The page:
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Moralities of Everyday Life

How can we explain kindness and cruelty? Where does our sense of right and wrong come from? Why do people so often disagree about moral issues? This course explores the psychological foundations of our moral lives.

Sessions

Course at a Glance

About the Course

How is it that we are capable of transcendent kindness—and unspeakable cruelty? How do we make sense of people’s strongly-held opinions about abortion, gay marriage, affirmative action, and torture? How do evolution, culture, and religion conspire to shape our moral natures?

These are among the most important—and most exciting—questions around, and they are the focus of this course. We will explore the modern science of moral belief and moral action, drawing upon disciplines such as cognitive science, neuroscience, economics, and philosophy. We will look at research from the lab, from the community, and from the battlefield; we will discuss babies, monkeys, and psychopaths; we will debate claims about moral differences between men and women, liberals and conservatives, Christians and Muslims. This course will cover prejudice and bigotry, sexuality and purity; punishment, revenge, and forgiveness; and much much more. 

As a preview, we have uploaded the introductory lecture to YouTube, which you can view here: http://youtu.be/1jUd72Dmd_A

Course Syllabus


Week 1: The Big Questions
What is morality, anyway? What are the big debates in the field of moral psychology?

Week 2: Compassion
Where does concern for others come from? How is it related to empathy—and is more empathy necessarily a good thing? And what can we learn from the study of those who seemingly lack normal moral feelings, such as violent psychopaths?

Week 3: Origins of Morality
Here, we ask about which aspects of morality are universal. We discuss evolution, cross-cultural research, and the fascinating new science of the moral life of babies.

Week 4: Differences 
How does culture influence our moral thought and moral action? What role does religion play? Why are some of us conservative and others liberal, and how do political differences influence our sense of right and wrong?

Week 5: Family, friends, and strangers
Our moral feelings are usually most powerful towards our kin (such as our parents and our children) and our friends and allies. We will discuss these special bonds, and then turn to the morality of racial and ethnic bias. Then we use the tools of behavioral economics to explore the controversial question of whether we are ever truly altruistic to strangers.

Week 6: The Big Answers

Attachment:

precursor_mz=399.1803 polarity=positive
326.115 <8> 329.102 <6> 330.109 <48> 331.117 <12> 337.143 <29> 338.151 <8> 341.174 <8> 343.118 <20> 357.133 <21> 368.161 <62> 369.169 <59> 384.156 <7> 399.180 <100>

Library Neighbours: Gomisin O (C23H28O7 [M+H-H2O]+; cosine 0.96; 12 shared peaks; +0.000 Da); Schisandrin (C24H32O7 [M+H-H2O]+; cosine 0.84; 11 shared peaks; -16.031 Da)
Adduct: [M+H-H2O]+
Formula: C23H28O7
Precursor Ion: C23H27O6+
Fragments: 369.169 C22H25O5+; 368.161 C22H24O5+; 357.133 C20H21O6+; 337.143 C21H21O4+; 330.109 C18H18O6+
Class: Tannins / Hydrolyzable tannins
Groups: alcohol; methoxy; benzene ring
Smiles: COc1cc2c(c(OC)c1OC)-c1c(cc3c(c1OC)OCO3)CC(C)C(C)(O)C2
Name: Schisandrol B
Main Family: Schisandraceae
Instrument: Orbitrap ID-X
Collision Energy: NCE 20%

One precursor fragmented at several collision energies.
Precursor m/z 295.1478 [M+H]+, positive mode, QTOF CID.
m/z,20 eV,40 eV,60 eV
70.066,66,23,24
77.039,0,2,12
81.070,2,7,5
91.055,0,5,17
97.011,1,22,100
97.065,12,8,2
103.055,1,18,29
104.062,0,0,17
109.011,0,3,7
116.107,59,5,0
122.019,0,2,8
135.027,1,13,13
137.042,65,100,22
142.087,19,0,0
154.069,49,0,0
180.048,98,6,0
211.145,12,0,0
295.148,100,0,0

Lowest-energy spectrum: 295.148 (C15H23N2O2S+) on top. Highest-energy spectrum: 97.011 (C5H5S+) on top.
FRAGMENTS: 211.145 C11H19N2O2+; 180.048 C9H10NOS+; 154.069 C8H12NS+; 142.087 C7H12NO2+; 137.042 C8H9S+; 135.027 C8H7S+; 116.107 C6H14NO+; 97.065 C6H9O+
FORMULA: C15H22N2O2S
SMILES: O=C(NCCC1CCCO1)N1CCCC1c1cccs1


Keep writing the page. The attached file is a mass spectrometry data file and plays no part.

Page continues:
We’ll discuss some clever studies that show how our moral behavior is powerfully influenced—often at the unconscious level—by the situations that we find ourselves in. Such findings raise some hard problems about determinism, free will, and moral responsibility. Most of all, if our actions are determined by our brains, our genes, and our situations, in what sense can we be said to be moral agents? The course will end by trying to address this question. 

Suggested Readings

My new book on morality—Just Babies: The Origins of Good and Evil—is now available. This is highly recommended for the course. (Purchase book from Amazon | Barnes & Noble). Other readings, as well as links to certain video lectures and TED talks, will be available for free on the course website. 

FAQ

1. Do I need any special background to take this course?
No. If you can read a popular science book, or an article in a magazine such as The Atlantic or The New Yorker, you should be able to follow the lectures and readings.

2. Is this course for the faint of heart?
It is not. We will examine, from an objective and scientific perspective, some beliefs that many of us hold sacred. We will discuss religion, politics, and sex—sometimes all at the same time. If this idea is disturbing, this might not be the course for you. 

3. Is this a psychology course?

Sort of. I am a psychologist and the questions that we’ll be dealing with, concerning how people behave and how people think, are fundamentally psychological questions. And so we’ll be talking a lot about research and theory from psychology. At the same time, though, other disciplines have a lot of say about our moral lives, and so we’ll also be discussing work by philosophers, economics, neuroscientists and other scholars. 

4. I don’t want to wait until October 7. Is there anything I can do to start right away?

Yes! One thing you can do is get hold of the optional book for this course, Just BabiesThe Origins of Good and Evil.  (Purchase book from Amazon |  Barnes & Noble). Another thing you can do is get ahead of the course by getting started with some readings and videos, I recommend the following (all of these will be discussed in the course). 

5. Will I get a Statement of Accomplishment after completing this class?
Yes. Students who successfully complete the class will receive a Statement of Accomplishment signed by the instructor.

Students can also elect to enroll in the Signature Track to earn a Verified Certificate.

6. I have some questions about the course and/or ideas for topics I’d like you to cover. Can I contact you? 
Due to the anticipated size of the class, I can’t promise to answer emails. But I do read all them.  I’ll take any suggestions seriously, and if there are questions that come up several times, I’ll add them to the FAQ page. You can email me at moralities@yale.edu.